refer to this tutorial: http://matplotlib.org/1.4.0/examples/pylab_examples/contour_demo.html

Here is the prototype for the bivariate_normal function from mplotlib.mlab:

bivariate_normal(X, Y, sigmax=1.0, sigmay=1.0, mux=0.0, muy=0.0, sigmaxy=0.0)

X and Y define the grid, and we have arguments for the 2 dimensional means and covariance terms. As you can see, there is an argument at the end for a the covariance between x and y. Here's the thing: plt.contour() will plot bivariate normal contours if sigmaxy = 0. However, if sigmaxy has any other value, I get a

ValueError: zero-size array to reduction operation minimum which has no identity

For example,

Z =  bivariate_normal(X, Y, 1.0, 1.0, 0.0, 0.0, 0.0)
plt.contour(X,Y,Z)

works

But, the following does not work:

Z = bivariate_normal(X, Y, 1.0, 1.0, 0.0, 0.0, 1.0)
plt.contour(X,Y,Z)

Anyone familiar with matplotlib have any ideas? Thanks.

  • Are you sure that plt.contour raises the error? Isn't it bivariate_normal that chokes on your inputs? – hitzg Nov 27 '14 at 10:56
  • Hey hitzg. No, it's not. When I don't plot the contours and get values from the bivariate_normal function, it works fine. I'm gonna try writing my own bivariate function and try plotting it, maybe it'll work then. I'm just confused as to why it's not. – user3273422 Nov 28 '14 at 20:38
up vote 1 down vote accepted

It does not work because your covariance matrix is not positive definite. To see if your matrix is positive definite you can check whether all its eigenvalues are greater than zero.

Extreme case

import numpy as np
from matplotlib.mlab import bivariate_normal
from matplotlib import pylab as plt


cov_test = np.array([[1,0.999],
                     [0.999,1]])

print np.linalg.eigvals(cov_test)

[ 1.99900000e+00 1.00000000e-03]

You can see the second eigenvalue is super close to zero. Actually, if you plot it, you see this is really an extreme case of covariance:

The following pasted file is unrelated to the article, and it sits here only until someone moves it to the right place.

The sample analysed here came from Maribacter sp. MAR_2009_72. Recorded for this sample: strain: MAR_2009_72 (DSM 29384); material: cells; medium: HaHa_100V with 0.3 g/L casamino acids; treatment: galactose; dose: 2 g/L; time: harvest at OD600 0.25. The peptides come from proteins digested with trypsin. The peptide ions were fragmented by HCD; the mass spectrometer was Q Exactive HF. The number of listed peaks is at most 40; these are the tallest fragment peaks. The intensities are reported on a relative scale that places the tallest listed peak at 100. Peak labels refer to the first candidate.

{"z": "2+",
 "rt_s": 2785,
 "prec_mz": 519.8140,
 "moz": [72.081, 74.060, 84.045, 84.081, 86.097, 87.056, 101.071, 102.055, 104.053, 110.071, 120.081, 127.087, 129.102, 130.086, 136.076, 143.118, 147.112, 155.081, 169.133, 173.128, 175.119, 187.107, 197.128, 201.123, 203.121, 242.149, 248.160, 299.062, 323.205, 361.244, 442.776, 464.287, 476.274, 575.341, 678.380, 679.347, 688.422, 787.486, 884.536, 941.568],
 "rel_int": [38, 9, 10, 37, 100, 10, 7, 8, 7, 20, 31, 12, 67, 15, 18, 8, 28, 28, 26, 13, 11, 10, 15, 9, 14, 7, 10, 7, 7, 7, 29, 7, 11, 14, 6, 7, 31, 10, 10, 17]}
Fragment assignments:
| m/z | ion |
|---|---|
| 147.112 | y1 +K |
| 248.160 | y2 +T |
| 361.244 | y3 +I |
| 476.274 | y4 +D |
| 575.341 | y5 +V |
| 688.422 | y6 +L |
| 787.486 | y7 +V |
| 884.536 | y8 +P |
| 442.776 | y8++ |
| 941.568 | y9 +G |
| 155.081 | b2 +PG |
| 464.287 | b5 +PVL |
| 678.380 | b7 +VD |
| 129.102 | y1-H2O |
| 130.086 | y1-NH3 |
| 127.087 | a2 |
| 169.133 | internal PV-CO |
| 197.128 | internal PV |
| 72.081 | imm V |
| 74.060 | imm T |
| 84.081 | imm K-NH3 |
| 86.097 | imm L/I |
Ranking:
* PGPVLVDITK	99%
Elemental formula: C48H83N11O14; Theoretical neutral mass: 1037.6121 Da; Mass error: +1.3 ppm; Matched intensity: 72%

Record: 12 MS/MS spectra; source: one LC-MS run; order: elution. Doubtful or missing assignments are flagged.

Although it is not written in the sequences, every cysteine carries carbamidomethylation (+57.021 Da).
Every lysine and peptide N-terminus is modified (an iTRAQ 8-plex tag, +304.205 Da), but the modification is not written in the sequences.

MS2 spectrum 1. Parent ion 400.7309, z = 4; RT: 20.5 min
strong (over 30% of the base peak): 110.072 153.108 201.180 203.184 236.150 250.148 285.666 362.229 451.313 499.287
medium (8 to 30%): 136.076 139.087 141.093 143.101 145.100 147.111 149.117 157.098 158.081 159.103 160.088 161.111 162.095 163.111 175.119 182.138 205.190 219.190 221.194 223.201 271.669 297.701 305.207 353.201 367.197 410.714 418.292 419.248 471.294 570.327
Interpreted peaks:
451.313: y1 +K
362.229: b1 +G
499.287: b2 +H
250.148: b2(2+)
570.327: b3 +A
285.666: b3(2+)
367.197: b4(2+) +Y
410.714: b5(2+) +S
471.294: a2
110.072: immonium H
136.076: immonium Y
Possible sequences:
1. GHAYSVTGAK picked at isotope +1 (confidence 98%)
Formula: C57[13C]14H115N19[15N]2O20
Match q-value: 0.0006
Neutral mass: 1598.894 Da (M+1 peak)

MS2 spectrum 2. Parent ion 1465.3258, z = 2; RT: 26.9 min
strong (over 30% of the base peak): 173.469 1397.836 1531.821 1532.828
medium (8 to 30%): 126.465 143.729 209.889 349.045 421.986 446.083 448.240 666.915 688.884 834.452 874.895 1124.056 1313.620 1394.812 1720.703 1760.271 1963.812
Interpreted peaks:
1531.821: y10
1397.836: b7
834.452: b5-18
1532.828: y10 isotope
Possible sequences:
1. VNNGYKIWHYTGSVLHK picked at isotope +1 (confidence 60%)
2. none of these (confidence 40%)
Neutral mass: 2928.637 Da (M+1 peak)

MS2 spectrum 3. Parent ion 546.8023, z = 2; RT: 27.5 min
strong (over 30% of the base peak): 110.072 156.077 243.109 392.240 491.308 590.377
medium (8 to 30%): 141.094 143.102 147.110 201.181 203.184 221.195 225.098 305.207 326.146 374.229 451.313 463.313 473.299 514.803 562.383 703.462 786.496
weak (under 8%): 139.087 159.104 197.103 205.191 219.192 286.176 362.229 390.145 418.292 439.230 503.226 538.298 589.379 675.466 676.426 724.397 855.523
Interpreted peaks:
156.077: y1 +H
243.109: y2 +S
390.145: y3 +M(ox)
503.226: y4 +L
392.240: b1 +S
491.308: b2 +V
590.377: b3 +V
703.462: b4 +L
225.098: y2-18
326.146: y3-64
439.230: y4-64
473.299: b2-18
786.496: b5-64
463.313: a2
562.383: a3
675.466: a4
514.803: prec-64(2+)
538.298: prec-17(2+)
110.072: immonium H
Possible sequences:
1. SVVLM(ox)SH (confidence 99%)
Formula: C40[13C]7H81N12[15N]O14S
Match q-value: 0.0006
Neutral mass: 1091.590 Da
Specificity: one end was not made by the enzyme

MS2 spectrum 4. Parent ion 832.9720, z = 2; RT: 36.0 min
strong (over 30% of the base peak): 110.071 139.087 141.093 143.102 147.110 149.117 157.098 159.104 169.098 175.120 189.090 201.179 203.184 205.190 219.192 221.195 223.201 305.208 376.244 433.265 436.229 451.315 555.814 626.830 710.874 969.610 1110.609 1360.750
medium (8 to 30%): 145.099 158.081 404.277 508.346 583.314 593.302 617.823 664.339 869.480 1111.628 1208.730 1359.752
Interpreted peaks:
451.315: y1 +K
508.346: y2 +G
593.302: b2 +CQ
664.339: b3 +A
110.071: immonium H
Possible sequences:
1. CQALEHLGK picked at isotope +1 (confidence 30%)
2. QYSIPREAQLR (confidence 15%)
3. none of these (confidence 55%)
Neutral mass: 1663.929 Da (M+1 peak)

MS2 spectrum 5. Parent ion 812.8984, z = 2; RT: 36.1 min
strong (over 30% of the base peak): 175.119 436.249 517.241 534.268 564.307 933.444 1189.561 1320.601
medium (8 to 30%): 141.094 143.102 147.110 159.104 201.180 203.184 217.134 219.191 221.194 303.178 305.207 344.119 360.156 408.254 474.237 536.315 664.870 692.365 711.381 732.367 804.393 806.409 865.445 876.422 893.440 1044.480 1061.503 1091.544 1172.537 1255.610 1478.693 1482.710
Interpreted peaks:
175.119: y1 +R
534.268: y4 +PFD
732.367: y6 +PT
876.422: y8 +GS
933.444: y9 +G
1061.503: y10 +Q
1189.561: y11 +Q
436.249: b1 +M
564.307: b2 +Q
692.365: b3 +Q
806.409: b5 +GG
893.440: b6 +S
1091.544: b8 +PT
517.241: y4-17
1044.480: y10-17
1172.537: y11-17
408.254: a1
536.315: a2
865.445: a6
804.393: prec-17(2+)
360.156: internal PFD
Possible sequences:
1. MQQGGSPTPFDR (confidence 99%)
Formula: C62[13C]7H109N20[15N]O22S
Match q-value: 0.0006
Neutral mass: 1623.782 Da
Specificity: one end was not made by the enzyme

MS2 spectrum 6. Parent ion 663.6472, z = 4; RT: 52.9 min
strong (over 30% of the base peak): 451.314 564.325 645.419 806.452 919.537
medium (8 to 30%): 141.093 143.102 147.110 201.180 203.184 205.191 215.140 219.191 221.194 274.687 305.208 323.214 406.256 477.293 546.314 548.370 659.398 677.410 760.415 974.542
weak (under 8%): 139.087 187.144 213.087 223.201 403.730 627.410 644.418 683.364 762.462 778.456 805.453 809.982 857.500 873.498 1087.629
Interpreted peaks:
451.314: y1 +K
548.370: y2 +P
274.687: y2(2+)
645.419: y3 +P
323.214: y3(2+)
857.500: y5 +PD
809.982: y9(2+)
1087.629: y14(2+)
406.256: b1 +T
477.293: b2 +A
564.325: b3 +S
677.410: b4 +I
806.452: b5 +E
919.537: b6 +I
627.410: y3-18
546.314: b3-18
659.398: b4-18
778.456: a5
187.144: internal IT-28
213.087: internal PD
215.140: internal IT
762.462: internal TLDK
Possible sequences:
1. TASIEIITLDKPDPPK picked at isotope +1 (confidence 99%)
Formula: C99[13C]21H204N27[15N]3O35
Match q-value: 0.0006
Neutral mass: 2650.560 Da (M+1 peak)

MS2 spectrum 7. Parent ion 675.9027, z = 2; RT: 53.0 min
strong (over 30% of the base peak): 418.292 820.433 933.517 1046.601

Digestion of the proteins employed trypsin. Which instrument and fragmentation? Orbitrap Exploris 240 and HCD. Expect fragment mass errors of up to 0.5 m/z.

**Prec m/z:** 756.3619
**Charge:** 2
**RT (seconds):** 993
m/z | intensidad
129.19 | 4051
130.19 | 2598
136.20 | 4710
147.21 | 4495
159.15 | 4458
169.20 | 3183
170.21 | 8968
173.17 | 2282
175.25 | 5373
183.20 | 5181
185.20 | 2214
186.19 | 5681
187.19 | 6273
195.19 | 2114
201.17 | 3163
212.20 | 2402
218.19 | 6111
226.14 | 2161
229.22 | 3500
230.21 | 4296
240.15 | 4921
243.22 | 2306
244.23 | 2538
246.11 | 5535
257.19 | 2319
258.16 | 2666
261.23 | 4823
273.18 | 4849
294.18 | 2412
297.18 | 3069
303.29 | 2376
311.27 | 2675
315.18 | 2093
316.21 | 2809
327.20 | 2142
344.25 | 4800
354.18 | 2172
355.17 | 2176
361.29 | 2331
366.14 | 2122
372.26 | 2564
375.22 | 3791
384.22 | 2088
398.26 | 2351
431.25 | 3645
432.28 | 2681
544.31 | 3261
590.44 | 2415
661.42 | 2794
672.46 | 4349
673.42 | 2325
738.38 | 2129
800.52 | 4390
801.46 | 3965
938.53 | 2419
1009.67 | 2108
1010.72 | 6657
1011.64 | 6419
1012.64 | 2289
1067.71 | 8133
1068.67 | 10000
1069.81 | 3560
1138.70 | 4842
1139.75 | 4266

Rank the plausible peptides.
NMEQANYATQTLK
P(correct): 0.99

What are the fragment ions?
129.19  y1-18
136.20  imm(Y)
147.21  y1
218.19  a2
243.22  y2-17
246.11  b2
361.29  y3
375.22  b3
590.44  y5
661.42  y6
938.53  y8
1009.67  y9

x = np.arange(-3.0, 3.0, 0.1)
y = np.arange(-3.0, 3.0, 0.1)
X, Y = np.meshgrid(x, y)

Z = bivariate_normal(X, Y, cov_test[0,0], cov_test[1,1], 0.0, 0.0, cov_test[0,1])
plt.contour(X,Y,Z)

enter image description here

Non positive definite case:

And if you go a bit further...

import numpy as np
from matplotlib import pylab as plt

cov_test = np.array([[1,1],
                 [1,1]])

print np.linalg.eigvals(cov_test)

[ 2. 0.]

Then the second eigenvalue reaches 0, this is not positive definite and if you try to plot it then:

x = np.arange(-3.0, 3.0, 0.1)
y = np.arange(-3.0, 3.0, 0.1)
X, Y = np.meshgrid(x, y)

Z = bivariate_normal(X, Y, cov_test[0,0], cov_test[1,1], 0.0, 0.0, cov_test[0,1])
plt.contour(X,Y,Z)

You get the error:

ValueError: zero-size array to reduction operation minimum which has no identity`

Actually, my Z is now full of NaN

  • thanks for your reply, but I'm actually getting this error even when my covariance matrix is positive definite (confirmed by checking eigenvalues). can you think of any other potential reasons this error would occur? – grisaitis Jan 5 '15 at 14:33
  • Which are your eigenvalues? It happened to me that if they are too close to zero it considers it as non positive definite. Show me your matrices so that I can re-try it. – alberto Jan 5 '15 at 20:28
  • 1
    By the way, in the bivariate_normal function, for the diagonal of the covariance matrix you should use the squared values! – alberto Jan 7 '15 at 9:34
  • 1
    In your examples you are passing cov_test[r,c] into bivariate_normal(), but as far as I can tell from experiments and the documentation, it takes stddev (square root of variance), not direct variance. – Ben Jackson Nov 21 '16 at 22:23

To take the notation from the accepted answer:

cov_test = np.array([[..., ...],
                     [..., ...]])

You need to pass the standard deviation (in the arguments sigmax and sigmay), not the variance:

Z = bivariate_normal(X, Y, np.sqrt(cov_test[0,0]), np.sqrt(cov_test[1,1]),
                     0.0, 0.0, cov_test[0,1])

For whatever reason, the sigmaxy argument is the actual entry from the covariance matrix (actually rho*sigmax*sigmay).

For any nontrivial example, the code will blow up when it tries to calculate rho if you try to pass in either all covariance or all sqrt covariance.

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